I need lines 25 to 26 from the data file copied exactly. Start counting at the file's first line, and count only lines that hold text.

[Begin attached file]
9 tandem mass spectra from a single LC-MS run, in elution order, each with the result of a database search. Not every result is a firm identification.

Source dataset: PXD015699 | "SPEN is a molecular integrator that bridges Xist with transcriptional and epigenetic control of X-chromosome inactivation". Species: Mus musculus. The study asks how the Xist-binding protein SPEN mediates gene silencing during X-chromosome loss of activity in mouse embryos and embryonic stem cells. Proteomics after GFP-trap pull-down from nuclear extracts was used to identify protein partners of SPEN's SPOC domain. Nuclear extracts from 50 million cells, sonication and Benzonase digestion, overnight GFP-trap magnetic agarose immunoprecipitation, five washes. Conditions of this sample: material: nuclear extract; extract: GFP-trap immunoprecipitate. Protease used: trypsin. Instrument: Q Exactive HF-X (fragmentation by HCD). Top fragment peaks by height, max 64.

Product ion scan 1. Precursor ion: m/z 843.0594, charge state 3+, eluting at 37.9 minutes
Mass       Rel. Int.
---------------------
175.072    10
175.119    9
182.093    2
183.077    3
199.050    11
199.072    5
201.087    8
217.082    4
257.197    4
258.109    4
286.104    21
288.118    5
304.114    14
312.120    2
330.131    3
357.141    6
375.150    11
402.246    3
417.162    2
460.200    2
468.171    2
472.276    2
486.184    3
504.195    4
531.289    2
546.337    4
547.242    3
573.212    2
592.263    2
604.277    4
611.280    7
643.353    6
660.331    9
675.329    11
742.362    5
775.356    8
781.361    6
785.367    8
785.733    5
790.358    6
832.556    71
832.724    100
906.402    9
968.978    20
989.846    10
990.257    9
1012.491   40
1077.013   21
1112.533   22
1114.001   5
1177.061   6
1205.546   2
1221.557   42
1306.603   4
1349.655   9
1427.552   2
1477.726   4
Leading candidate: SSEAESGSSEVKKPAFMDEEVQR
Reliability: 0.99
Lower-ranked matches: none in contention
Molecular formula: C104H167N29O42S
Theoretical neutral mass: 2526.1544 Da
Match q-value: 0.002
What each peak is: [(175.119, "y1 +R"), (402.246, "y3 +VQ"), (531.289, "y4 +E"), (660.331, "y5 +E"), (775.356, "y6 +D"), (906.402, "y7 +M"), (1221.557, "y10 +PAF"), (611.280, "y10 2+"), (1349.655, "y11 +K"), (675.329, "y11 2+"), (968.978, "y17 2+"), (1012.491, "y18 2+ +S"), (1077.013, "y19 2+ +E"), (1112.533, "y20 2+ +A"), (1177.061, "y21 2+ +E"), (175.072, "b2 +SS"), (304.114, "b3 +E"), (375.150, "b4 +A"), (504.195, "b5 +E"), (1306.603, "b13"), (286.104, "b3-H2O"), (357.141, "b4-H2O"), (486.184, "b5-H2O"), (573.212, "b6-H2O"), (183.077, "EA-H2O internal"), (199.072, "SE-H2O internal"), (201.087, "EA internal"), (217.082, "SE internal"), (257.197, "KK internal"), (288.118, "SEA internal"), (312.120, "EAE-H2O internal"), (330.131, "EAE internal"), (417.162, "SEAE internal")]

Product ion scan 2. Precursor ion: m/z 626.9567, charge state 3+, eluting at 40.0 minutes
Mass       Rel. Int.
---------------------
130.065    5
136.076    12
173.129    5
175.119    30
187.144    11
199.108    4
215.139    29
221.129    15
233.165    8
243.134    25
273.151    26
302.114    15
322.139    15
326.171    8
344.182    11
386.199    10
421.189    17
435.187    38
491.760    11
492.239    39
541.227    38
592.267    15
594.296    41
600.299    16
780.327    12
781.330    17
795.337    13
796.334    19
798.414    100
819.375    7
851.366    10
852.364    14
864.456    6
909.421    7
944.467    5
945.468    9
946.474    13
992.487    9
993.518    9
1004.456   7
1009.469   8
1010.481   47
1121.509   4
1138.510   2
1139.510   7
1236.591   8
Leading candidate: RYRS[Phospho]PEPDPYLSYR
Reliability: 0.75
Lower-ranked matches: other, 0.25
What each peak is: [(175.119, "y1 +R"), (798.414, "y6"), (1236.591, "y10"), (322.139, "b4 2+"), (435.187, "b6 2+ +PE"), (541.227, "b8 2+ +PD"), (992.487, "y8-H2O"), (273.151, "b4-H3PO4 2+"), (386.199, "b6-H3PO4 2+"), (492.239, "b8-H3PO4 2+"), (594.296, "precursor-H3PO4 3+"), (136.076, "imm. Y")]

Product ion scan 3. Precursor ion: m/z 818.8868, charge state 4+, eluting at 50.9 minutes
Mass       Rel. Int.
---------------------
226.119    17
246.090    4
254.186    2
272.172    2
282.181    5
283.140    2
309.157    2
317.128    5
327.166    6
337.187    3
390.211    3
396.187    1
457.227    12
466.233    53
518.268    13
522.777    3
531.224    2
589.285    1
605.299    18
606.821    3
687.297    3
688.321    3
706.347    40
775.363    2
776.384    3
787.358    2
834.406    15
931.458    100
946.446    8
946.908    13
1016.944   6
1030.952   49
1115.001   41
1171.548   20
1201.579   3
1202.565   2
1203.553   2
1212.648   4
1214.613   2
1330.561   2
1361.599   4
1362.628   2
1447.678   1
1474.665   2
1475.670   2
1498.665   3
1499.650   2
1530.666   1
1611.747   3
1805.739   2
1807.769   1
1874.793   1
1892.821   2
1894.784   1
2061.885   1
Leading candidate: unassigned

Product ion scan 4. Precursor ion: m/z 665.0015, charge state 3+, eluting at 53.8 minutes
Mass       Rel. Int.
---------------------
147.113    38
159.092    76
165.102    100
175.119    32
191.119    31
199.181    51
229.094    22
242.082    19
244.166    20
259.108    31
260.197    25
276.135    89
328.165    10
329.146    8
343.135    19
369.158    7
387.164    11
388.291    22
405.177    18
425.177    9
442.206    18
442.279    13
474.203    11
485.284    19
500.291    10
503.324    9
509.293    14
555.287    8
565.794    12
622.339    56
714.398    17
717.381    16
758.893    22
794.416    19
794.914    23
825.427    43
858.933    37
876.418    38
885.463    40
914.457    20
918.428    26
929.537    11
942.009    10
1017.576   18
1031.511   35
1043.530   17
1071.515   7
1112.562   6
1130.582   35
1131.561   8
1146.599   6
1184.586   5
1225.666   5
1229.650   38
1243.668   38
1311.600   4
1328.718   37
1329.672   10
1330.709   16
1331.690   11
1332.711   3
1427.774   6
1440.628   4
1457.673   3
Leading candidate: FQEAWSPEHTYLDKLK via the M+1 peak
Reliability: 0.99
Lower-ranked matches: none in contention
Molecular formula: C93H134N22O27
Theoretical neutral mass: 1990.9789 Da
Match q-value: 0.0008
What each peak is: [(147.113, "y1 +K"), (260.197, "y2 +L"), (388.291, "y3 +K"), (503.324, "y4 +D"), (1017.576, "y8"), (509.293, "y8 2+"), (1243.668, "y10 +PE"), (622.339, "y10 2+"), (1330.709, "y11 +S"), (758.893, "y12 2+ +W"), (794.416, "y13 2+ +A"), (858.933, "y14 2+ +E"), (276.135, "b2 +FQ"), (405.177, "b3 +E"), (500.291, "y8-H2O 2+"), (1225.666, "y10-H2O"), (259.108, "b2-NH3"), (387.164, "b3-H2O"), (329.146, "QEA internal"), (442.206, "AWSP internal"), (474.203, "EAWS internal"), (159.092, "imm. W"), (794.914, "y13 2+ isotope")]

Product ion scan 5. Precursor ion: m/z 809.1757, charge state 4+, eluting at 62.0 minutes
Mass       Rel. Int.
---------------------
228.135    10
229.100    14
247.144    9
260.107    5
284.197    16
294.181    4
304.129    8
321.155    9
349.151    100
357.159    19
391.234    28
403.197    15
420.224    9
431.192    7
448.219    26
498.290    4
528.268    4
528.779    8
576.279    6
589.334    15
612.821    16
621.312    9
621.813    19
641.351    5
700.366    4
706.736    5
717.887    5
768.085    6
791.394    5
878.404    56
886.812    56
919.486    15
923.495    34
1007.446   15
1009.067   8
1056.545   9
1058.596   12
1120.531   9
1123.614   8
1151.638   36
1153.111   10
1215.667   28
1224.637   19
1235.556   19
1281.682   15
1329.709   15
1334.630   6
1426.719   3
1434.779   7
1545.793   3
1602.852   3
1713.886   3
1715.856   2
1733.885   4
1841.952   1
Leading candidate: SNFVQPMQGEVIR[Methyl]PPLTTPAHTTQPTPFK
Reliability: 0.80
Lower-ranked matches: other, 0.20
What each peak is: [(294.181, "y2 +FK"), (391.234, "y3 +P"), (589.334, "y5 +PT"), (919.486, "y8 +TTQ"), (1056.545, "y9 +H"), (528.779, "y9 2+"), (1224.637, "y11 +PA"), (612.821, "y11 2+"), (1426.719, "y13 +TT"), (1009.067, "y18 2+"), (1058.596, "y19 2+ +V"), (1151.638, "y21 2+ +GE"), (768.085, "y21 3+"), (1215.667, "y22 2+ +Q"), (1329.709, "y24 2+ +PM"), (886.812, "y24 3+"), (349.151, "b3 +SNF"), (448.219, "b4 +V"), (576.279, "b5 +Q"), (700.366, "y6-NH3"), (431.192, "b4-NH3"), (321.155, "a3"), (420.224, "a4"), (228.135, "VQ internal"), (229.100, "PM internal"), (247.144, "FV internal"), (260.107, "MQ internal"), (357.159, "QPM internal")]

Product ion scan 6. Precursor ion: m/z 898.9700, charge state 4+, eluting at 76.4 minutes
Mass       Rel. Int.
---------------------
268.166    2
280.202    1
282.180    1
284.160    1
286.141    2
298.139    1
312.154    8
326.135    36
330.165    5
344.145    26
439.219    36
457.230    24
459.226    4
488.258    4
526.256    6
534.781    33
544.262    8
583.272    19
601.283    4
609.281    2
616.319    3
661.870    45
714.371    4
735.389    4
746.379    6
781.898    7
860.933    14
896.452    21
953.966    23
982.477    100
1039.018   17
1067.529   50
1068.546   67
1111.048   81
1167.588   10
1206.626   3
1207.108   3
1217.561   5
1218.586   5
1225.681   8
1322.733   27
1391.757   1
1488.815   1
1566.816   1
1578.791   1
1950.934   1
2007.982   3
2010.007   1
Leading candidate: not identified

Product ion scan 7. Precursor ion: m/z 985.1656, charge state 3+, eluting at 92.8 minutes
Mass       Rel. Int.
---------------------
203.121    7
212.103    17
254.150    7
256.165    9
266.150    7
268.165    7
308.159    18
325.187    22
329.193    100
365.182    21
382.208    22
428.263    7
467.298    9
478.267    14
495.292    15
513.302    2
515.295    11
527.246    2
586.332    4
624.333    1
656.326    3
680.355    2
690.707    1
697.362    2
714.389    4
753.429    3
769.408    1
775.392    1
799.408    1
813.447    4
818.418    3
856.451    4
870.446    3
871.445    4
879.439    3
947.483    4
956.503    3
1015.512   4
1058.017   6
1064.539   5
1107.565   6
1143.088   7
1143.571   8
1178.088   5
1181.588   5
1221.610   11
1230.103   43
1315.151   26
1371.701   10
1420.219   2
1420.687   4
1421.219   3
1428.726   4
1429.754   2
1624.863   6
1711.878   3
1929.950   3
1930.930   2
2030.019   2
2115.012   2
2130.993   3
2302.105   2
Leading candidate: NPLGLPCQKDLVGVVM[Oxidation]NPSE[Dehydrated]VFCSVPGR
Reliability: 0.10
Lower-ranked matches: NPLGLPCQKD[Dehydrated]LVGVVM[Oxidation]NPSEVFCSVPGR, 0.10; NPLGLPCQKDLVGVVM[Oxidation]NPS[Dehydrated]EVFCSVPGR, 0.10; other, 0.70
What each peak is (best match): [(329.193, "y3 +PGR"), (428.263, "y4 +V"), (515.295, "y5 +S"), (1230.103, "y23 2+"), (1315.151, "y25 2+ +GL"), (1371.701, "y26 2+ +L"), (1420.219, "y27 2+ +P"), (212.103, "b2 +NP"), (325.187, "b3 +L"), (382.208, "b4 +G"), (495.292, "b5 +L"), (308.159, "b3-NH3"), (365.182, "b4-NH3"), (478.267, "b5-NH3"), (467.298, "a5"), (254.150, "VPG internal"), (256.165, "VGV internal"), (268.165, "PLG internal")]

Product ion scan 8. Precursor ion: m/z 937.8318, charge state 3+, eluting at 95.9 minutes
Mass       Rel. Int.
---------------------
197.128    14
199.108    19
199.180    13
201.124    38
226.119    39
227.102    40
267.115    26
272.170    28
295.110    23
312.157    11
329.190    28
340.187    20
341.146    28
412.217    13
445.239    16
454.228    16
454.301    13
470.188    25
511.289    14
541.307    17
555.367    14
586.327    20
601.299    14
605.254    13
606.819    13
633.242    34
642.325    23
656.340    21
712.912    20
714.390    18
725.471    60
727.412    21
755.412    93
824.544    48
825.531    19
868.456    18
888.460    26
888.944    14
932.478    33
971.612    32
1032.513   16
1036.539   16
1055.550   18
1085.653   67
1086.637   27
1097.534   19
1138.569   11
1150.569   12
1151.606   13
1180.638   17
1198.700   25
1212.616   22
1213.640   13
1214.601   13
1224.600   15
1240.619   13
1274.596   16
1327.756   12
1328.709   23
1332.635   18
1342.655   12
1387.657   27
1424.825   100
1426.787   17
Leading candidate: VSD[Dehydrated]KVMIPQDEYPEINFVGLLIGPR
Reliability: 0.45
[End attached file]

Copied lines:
460.200    2
468.171    2